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Eating disorders have a profound and highly specific impact on psychosocial functioning. The aim of this research was to develop a measure of such secondary impairment. A 16-item, self-report instrument was developed, the Clinical Impairment Assessment (CIA), which was designed to measure such impairment overall and in three specific domains (personal, cognitive, social). The psychometric properties of the instrument were evaluated using data collected in the context of a transdiagnostic treatment trial. The findings consistently supported the utility of the instrument with the CIA being shown to have high levels of internal consistency, construct and discriminant validity, test-retest reliability, and sensitivity to change. The CIA should be of value to clinicians when assessing patients with eating disorders and their response to treatment. It should also help inform epidemiological research.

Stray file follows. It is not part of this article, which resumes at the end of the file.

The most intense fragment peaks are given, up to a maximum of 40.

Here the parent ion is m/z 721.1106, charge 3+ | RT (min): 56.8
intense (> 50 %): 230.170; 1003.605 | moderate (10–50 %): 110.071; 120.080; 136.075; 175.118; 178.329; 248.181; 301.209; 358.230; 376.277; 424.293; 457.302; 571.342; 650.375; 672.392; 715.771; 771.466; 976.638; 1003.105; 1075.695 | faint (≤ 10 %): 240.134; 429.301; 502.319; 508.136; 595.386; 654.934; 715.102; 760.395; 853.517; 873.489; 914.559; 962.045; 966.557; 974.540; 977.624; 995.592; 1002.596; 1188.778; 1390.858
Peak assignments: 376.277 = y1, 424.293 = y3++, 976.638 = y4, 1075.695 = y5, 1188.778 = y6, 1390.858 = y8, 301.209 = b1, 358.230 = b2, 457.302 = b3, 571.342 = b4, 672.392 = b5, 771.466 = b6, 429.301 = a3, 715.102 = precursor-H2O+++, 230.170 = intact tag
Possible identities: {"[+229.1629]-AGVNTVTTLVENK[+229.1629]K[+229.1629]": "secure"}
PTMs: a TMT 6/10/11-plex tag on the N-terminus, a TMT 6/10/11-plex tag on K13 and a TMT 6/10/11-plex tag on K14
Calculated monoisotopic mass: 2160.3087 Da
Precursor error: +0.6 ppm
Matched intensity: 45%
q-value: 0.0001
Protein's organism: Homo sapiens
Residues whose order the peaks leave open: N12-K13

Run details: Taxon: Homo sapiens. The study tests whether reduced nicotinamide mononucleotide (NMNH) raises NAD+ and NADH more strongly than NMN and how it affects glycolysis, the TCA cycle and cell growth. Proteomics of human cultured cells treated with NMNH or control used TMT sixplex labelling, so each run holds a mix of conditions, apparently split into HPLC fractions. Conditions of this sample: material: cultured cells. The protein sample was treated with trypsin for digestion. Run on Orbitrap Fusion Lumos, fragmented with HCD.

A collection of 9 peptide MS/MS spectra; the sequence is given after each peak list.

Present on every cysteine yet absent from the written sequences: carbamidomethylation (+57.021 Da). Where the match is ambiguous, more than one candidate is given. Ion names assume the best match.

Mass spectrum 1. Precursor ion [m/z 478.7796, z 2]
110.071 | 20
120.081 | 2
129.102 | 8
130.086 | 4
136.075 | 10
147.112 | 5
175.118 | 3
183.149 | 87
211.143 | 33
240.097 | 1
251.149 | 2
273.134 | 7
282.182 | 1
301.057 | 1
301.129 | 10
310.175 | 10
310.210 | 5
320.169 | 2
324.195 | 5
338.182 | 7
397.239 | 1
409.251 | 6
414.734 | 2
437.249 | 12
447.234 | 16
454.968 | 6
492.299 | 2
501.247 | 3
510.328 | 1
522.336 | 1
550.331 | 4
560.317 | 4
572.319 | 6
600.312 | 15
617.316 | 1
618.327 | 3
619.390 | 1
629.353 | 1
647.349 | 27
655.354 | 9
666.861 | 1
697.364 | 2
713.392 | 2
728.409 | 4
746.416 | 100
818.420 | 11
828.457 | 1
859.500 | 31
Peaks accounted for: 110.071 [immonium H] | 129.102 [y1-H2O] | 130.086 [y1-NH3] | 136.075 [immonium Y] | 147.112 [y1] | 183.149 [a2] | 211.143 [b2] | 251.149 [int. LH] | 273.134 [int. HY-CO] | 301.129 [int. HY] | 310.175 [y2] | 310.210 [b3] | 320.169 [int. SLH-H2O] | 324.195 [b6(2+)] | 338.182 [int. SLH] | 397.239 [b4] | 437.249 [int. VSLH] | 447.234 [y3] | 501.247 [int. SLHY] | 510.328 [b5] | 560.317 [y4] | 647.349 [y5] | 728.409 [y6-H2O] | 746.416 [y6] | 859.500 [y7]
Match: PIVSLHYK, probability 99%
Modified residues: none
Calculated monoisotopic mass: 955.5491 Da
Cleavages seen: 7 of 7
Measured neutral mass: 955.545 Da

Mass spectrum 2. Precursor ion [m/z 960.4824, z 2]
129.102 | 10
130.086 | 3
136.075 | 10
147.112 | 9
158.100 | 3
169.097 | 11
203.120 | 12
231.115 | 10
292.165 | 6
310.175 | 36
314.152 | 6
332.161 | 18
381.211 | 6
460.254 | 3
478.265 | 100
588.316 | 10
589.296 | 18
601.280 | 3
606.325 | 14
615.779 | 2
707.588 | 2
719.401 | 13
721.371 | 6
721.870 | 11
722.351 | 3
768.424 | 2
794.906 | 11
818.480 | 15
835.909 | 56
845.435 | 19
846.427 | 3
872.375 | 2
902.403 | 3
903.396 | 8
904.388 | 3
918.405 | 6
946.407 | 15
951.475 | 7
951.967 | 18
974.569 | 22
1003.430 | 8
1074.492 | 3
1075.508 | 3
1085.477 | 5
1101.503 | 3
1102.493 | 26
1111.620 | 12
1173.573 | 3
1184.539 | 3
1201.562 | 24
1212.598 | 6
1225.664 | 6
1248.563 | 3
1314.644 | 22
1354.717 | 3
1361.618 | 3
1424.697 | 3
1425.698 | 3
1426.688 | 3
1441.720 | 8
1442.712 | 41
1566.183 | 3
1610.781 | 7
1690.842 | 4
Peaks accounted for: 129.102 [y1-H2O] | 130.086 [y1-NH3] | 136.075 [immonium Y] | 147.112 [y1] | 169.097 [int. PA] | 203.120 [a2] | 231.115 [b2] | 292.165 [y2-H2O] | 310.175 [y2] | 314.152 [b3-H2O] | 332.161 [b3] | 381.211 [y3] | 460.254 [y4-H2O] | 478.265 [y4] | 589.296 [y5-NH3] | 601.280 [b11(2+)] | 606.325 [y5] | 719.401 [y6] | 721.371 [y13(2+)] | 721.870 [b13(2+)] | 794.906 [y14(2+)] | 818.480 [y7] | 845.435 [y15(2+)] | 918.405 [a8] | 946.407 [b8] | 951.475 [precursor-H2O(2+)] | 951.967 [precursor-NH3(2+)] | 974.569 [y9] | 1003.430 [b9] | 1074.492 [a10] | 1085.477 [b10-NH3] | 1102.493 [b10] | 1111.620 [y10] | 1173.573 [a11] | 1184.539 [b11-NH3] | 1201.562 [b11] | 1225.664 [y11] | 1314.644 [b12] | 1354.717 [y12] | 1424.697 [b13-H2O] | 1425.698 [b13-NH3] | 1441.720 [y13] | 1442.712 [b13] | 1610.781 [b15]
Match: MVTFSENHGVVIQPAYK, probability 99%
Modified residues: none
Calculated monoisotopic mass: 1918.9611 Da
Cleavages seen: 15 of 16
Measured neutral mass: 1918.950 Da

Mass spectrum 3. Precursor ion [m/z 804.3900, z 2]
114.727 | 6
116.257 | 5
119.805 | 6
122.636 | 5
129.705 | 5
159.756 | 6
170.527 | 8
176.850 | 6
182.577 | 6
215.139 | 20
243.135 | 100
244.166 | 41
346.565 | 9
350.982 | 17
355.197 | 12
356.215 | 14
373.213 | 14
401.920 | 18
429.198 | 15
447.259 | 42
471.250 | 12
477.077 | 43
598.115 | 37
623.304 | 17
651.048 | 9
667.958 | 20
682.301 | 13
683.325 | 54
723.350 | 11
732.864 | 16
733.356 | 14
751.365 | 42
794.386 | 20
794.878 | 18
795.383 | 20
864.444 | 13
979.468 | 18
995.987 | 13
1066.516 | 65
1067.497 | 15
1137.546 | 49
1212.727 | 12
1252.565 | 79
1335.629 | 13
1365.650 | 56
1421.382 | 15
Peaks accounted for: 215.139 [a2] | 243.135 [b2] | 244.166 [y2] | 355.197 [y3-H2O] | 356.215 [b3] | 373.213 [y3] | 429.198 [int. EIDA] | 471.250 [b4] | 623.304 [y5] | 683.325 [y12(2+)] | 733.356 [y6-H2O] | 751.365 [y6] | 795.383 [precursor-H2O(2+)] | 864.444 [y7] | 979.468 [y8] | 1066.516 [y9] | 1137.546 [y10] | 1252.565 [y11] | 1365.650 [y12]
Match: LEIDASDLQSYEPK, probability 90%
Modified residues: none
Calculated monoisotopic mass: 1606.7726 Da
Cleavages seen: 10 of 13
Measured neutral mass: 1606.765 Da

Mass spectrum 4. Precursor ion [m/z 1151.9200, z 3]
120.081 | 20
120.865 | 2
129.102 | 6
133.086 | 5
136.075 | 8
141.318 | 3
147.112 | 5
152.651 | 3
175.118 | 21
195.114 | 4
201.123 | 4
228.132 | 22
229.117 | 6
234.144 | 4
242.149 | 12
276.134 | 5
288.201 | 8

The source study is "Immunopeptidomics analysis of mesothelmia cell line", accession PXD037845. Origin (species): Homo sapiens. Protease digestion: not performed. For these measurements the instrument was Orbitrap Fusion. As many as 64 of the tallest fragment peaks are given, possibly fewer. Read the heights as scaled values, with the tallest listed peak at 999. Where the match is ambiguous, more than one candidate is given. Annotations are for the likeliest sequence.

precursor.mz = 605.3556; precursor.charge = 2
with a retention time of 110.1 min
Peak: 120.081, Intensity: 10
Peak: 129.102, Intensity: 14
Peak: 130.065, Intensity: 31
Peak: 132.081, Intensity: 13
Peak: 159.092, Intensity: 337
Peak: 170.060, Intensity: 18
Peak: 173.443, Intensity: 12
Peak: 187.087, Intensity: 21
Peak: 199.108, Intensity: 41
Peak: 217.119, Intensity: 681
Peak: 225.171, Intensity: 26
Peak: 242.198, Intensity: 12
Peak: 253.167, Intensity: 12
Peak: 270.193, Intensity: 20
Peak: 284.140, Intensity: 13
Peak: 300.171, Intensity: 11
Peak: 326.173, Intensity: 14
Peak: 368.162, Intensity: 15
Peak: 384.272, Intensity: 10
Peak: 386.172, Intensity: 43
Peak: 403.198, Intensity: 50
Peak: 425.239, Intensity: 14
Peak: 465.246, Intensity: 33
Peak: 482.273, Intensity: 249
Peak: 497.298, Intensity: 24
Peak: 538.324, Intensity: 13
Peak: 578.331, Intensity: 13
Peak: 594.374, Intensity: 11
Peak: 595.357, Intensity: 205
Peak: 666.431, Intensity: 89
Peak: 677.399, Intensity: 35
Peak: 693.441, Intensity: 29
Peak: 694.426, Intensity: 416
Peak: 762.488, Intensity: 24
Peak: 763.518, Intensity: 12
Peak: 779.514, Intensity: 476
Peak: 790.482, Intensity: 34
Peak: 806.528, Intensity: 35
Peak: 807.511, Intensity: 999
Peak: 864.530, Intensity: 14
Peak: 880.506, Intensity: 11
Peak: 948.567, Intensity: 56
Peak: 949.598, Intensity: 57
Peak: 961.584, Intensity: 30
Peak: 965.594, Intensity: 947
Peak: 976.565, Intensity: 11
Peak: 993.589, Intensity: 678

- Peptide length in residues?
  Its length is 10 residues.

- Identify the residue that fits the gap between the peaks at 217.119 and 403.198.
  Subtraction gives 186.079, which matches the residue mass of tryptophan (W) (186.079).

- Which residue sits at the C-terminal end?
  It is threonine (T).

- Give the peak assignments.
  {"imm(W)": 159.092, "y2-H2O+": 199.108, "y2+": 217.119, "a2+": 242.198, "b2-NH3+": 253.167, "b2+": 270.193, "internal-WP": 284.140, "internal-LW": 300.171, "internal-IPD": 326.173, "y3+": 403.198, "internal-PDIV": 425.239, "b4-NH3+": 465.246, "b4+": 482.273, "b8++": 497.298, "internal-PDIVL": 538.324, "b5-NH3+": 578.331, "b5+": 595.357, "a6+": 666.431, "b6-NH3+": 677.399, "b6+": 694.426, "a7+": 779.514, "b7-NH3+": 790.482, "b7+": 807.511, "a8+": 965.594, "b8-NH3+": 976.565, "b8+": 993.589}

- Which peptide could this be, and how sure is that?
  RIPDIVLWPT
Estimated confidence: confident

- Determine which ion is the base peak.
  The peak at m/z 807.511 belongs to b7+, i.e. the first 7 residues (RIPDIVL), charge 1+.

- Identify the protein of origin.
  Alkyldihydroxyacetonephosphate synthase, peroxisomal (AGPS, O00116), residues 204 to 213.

Original publication




Journal article


Behav Res Ther

Publication Date





1105 - 1110


Adolescent, Adult, Aged, Anorexia Nervosa, Bulimia, Humans, Middle Aged, Psychometrics, Quality of Life, Self-Assessment, Sensitivity and Specificity, Sickness Impact Profile, Surveys and Questionnaires